U.S.Congressional District: 7

Lisa Zambito | May 22, 2012
In the 7th, two Republicans vie to demonstrate who's the real conservative

With the endorsements of Gov. Chris Christie and county Republican party chairs in his district, U.S. Rep. Leonard Lance would appear to be on his way toward winning a third term in Congress.

Rep. Leonard Lance
But before he even gets to the November election, he has to go through David Larsen, who polled 31 percent of the vote against Lance two years ago.

Lance, who lives in Clinton, was first elected to U.S. Congress in 2008, after serving in the state Assembly and Senate for many years. He was known as a moderate during his state service, but has leaned more to the right since joining Congress.

Larsen, of Tewksbury, is running as the true conservative. His political background includes chairmanship of the conservative advocacy organization RightDirection.com. He is owner of Larsen Windows and Doors.

In trying to unseat Lance, Larsen contends that Lance is one of the candidates who “call themselves conservatives, but support the Obama agenda.” He maintains Lance has been silent on issues of concern to conservatives.

“If we keep sending the same people to Washington, we won’t get any change,” Larsen said at a May 8th fundraiser in Basking Ridge. “This isn’t the time to elect Washington insiders.”
Lance has been taking the challenge seriously with mail pieces that portray his conservative positions, including 32 votes against “Obamacare,” the national health insurance reform law currently being reviewed by the Supreme Court.

“He is holding the line on spending, over-regulations, and is passing reform that lowers healthcare without raising taxes,” said Todd Mitchell, Lance’s Chief of Staff.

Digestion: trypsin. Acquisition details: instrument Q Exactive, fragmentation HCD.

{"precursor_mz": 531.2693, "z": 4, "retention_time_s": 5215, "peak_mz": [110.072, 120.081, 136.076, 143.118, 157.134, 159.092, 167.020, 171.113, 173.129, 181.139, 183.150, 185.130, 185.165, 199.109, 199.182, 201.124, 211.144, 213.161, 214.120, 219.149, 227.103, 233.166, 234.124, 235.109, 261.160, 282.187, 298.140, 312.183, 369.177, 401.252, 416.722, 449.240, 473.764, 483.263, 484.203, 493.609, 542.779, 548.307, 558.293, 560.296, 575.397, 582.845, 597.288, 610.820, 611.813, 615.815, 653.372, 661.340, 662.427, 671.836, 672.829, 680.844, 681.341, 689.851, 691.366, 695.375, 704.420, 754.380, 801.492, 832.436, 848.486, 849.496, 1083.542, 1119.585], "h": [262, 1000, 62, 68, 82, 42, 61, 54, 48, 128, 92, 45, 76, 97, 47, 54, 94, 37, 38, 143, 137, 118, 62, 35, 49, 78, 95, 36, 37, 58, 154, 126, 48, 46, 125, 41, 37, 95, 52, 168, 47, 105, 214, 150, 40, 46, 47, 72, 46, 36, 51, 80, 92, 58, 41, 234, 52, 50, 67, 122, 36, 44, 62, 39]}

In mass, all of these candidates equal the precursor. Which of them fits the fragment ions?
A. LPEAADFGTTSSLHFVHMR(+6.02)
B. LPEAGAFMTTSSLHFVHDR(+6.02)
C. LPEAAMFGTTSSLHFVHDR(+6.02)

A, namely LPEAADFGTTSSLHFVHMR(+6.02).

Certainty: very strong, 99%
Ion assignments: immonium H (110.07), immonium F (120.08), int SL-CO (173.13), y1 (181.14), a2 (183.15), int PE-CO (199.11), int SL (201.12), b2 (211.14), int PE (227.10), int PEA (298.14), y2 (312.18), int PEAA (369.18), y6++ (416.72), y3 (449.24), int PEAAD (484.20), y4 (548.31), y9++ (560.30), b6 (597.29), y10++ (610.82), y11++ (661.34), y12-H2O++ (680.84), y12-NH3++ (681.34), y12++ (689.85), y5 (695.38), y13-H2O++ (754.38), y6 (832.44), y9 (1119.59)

On his website, Lance promises to oppose any attempts to increase taxes for residents and businesses in the district. He has also signed the Taxpayer Protection Pledge of Americans for Tax Reform (ATR), promising to oppose all tax increases for his entire term in office. And Lance is working to renew ex-President Bush’s tax cuts of 2001 and 2003.

“From the taxpayer perspective, I think it’s fair to say that Congressman Lance is continuing to be the champion of fiscal issues he was as a New Jersey legislator,” said Jerry Cantrell, president of the New Jersey Taxpayers Alliance.

But environmentalists are less happy with Lance’s record.

For instance, he voted in favor of the Keystone XL pipeline, opining that the project will increase employment and reduce American dependency on foreign oil.

“I’m really disappointed in Lance’s movement to the right,” said Bill Kibbler of the Raritan Headwaters Association. He lamented that Lance once considered environmental issues important, but has become “a victim of the National Republican Party.”

But Larsen has been getting endorsements from the more ultraconservative groups. For instance, he has been endorsed by the American Conservative Union (ACU), several tea party groups, and the Republican National Coalition for Life, based on his strict pro-life views. While Lance does support abortion in limited circumstances, he also got a
100 percent rating from the National Right-to-Life Committee and a 0 score from NARAL Pro-Choice America.

“On a wide range of issues . . . David Larsen supports the mainstream conservative position,” said the ACU’s Al Cardenas. “The incumbent, Leonard Lance received one of the lowest ratings for a Republican in the entire Congress in 2011 . . . showing that he is clearly out of the mainstream for conservatives.”

Lance, on the other hand, has the backing of the Republican establishment, starting with Christie. He also received the endorsement of the Union, Somerset, and Hunterdon county committees and the Warren County GOP chair.

And Lance has a large financial advantage. His campaign had raised $651,228 and spent $320,960 through the end of the first quarter, according to the Federal Election Commission. He had $505,726 on hand.

Larsen, on the other hand, had just $1,900 on hand as of March 31, with $15,387 in receipts, $35,711 in disbursements, and $31,500 in debt.

The men are competing in a redrawn 7th District that, by all indications, is even more Republican than the current district. Prior to last December’s redistricting, it had included portions of Hunterdon, Middlesex, Somerset, and Union counties. It picked up the rest of Hunterdon and parts of Morris and Warren counties and Millburn in Essex, and lost South Plainfield and portions of Edison and Woodbridge in Middlesex.

The changes are not likely to matter much in the primary, but could hurt the general election chances of Democrat Upendra J. Chivukula, a state assemblyman and the only member of his party to file in the district.